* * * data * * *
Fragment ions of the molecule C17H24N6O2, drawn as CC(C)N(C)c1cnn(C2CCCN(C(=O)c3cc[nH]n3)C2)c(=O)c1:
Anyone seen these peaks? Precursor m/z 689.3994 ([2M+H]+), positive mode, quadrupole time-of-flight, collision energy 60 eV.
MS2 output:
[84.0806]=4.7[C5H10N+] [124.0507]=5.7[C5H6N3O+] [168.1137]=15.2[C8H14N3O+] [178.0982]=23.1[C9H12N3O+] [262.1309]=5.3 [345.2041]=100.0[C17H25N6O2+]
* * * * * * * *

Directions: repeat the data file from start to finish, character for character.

Fragment ions of the molecule C17H24N6O2, drawn as CC(C)N(C)c1cnn(C2CCCN(C(=O)c3cc[nH]n3)C2)c(=O)c1:
Anyone seen these peaks? Precursor m/z 689.3994 ([2M+H]+), positive mode, quadrupole time-of-flight, collision energy 60 eV.
MS2 output:
[84.0806]=4.7[C5H10N+] [124.0507]=5.7[C5H6N3O+] [168.1137]=15.2[C8H14N3O+] [178.0982]=23.1[C9H12N3O+] [262.1309]=5.3 [345.2041]=100.0[C17H25N6O2+]